She surpasses Spain’s previous oldest champion -- track cyclist Joan Llaneras was 39 years and 91 days old when he won gold in the men’s track cycling points race at the 2008 Games in Beijing.

Six-time European champion Sánchez also defeated Shimizu in the women’s kata final at the 2018 world championships in Madrid. The Spaniard won with a score of 28.06 to Shimizu's 27.88

Hong Kong's Grace Lau Mo-sheung and Italy's Viviana Bottaro won the bronze medals.

7:47 a.m. ET, August 5, 2021

Abel Kipsang sets new Olympic record during men’s 1,500 meters semifinals

From CNN's Aleks Klosok in London

Kenya's Abel Kipsang competes in the men's 1,500 meters semifinals on August 5.
Kenya's Abel Kipsang competes in the men's 1,500 meters semifinals on August 5. Ina Fassbender/AFP/Getty Images

Kenya’s Abel Kipsang posted a new Olympic record time in the men’s 1,500 meters semifinals at the Tokyo Olympic Stadium on Thursday.

The 24-year-old ran 3:31.65 in the second semifinal, surpassing the previous record set by compatriot Noah Ngeny in the men’s 1,500m final at the 2000 Games in Sydney.

Moroccan Hicham El Guerrouj’s world record of 3:26.00, set in Rome in 1998, still remains the time to beat.

World champion Timothy Cheruiyot of Kenya and Norway’s highly rated star Jakob Ingebrigsten were the other notable names to qualify for Saturday’s final.

7:07 a.m. ET, August 5, 2021

Olympic marathon events to take place in hot and humid conditions this weekend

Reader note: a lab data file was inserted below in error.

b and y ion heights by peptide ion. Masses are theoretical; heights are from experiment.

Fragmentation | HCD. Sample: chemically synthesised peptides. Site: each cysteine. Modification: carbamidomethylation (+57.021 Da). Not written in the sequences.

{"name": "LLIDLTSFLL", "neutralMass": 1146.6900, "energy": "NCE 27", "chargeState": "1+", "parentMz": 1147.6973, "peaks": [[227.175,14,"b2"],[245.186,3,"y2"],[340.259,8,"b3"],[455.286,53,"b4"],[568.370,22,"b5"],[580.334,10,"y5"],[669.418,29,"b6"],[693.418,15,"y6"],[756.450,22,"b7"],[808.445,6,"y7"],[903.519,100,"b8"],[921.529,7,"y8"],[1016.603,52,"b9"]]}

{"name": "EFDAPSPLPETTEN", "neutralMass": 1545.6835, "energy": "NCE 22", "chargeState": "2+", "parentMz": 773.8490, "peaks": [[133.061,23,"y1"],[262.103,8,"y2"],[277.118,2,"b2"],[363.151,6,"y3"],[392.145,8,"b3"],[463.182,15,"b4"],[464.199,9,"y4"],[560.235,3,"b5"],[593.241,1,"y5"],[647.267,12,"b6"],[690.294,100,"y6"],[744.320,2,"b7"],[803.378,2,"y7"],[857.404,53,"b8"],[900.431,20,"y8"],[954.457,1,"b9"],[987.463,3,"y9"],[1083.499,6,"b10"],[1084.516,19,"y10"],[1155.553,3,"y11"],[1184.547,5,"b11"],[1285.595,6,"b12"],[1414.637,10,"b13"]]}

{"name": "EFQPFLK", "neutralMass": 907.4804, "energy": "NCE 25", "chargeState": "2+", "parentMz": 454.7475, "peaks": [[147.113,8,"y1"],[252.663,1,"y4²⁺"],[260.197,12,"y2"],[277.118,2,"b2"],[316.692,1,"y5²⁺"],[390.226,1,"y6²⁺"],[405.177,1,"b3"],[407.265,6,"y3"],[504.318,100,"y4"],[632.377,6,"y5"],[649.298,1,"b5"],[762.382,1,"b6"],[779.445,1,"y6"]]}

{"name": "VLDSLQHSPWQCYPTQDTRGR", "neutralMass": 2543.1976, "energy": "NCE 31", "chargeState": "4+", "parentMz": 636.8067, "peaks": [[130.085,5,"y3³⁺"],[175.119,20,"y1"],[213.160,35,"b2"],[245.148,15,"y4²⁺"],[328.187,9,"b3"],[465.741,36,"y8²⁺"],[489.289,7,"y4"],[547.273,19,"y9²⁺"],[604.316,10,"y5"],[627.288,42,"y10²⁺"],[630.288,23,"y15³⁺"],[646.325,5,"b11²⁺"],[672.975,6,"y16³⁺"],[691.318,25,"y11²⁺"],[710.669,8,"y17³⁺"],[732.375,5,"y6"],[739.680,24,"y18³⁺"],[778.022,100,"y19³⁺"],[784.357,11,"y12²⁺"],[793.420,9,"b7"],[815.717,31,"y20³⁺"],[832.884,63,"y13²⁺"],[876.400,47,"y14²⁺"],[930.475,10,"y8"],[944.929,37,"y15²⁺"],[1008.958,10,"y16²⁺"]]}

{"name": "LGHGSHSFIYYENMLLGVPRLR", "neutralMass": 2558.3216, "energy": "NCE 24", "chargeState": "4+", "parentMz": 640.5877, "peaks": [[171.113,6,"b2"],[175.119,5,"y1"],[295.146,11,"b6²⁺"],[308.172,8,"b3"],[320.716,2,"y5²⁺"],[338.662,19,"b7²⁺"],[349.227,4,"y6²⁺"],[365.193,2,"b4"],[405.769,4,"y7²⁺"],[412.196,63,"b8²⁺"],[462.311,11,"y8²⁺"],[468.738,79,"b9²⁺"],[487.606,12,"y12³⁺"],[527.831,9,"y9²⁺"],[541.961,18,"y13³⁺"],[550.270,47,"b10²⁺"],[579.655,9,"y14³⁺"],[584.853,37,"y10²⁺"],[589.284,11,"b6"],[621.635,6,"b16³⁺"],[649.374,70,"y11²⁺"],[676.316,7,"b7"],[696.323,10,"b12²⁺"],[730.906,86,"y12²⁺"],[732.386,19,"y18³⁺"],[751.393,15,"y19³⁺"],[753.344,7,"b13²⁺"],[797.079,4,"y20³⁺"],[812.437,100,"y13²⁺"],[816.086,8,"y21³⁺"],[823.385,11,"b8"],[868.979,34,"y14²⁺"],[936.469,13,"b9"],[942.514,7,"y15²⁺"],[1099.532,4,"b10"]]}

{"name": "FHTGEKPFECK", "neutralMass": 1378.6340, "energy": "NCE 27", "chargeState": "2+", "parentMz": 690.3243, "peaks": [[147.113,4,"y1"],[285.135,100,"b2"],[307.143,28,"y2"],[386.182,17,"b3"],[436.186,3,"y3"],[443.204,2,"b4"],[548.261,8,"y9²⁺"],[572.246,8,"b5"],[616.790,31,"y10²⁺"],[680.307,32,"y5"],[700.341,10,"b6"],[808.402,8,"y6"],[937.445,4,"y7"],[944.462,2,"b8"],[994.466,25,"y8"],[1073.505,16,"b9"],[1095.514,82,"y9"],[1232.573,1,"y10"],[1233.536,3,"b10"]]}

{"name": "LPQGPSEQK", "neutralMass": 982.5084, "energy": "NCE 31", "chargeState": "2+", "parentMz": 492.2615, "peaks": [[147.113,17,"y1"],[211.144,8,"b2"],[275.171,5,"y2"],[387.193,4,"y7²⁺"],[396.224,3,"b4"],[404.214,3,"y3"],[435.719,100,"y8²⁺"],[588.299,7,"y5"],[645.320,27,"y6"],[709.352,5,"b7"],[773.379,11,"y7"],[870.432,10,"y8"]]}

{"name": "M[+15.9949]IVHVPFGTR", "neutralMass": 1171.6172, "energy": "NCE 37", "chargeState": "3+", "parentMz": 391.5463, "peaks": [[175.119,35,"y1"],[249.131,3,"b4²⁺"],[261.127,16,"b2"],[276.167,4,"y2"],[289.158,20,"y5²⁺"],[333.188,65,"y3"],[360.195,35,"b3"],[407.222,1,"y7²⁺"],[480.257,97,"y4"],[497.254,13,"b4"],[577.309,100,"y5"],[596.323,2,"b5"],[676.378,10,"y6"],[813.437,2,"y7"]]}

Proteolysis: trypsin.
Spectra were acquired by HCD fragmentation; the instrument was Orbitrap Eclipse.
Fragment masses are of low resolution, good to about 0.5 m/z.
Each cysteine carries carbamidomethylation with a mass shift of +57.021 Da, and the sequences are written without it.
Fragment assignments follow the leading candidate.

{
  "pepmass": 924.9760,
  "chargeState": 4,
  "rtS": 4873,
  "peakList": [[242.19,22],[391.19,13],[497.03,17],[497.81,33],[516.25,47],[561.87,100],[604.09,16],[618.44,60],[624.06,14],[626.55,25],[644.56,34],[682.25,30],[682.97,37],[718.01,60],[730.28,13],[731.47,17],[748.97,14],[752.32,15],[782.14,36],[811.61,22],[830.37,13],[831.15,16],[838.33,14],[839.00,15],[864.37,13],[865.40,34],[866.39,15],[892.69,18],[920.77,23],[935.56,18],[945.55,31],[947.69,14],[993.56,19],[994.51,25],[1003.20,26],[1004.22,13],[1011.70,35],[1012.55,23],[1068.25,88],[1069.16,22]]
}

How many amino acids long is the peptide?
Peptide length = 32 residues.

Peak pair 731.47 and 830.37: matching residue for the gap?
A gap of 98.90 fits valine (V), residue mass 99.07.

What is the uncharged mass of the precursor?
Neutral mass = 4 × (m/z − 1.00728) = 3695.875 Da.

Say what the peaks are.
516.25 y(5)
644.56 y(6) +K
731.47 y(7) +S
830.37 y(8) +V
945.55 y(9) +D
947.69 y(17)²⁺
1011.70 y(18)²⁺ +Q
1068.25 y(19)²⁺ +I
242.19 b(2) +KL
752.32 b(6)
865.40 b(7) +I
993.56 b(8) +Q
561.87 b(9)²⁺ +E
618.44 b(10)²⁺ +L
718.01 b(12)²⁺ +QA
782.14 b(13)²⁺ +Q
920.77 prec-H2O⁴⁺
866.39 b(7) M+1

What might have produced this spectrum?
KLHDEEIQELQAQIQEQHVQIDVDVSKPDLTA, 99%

From CNN's Taylor Ward and Eryn Mathewson

The site of the Tokyo Olympic marathon and competitive walking events is pictured in Sapporo, Japan, on August 3.
The site of the Tokyo Olympic marathon and competitive walking events is pictured in Sapporo, Japan, on August 3. Kentaro Takahashi/Bloomberg/Getty Images

In an attempt to find cooler temperatures, the men's and women's Olympic marathon events are taking place this weekend in Sapporo, roughly 500 miles (800 km) north of Tokyo.

Unfortunately, the high temperatures that are impacting Tokyo are spreading throughout the entire country, even into Hokkaido.  

The women’s marathon takes place Saturday morning while the men race Sunday. This weekend, Sapporo will see morning low temperatures of around 25° C (77° F) and afternoon highs of 32-34° C (90-93° F). These temperatures are 5-7° C (9-13° F) above normal for early August.  

Despite the fact that the races take place in the morning hours, temperatures during both races will likely be between 27-30° C (80-86° F).

In addition to the heat, relative humidity values between 70 and 80% will make it feel even warmer.

A long road: The hosting of the Olympic Games has been a marathon effort for both organizers and competitors, with a myriad of challenges and hurdles to overcome by hosting a global sporting event in the midst of the coronavirus pandemic.

For 44-year-old long-distance runner Abdihakim “Abdi” Abdirahman, who is competing at his fifth Games, the road's been even longer.

Although Tokyo could be his final Olympics, the American is hoping to give his best in Sunday's race.

“It's been a difficult time … I'm just going to go out there and give it my best. I'm just going to worry about what I can control.”